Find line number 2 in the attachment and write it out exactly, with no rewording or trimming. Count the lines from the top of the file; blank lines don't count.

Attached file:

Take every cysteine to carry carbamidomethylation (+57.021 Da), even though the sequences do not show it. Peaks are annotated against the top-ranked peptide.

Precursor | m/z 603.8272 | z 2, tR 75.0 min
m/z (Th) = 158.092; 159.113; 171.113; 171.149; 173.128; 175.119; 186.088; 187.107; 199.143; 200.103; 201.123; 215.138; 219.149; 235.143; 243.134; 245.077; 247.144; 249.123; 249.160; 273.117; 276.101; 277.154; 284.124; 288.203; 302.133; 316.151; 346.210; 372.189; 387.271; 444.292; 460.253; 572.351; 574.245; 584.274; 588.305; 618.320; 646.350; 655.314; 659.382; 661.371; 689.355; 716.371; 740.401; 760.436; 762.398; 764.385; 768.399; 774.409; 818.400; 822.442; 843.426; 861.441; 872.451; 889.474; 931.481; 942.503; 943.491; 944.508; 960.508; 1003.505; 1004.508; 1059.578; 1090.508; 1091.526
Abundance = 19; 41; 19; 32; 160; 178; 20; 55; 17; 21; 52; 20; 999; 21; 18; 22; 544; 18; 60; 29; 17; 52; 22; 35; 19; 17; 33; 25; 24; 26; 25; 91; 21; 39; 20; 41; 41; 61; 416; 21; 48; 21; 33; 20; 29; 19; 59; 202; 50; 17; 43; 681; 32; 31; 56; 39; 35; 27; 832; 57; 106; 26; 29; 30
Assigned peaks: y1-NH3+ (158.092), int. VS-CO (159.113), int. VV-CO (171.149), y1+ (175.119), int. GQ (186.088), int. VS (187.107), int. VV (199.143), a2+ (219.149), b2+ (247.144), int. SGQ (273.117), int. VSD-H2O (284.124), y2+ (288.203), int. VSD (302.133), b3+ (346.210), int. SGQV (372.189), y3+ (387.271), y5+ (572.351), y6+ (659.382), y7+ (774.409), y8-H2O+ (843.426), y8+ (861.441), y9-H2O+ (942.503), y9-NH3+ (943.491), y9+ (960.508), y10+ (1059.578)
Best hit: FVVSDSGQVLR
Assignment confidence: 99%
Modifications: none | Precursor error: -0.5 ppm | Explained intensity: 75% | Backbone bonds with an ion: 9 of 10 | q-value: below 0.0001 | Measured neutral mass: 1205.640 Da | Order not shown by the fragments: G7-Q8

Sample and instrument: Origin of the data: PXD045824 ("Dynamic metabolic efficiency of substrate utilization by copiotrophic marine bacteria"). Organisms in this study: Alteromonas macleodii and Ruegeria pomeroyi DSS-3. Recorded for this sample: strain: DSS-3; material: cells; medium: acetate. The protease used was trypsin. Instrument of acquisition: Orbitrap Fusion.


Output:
Precursor | m/z 603.8272 | z 2, tR 75.0 min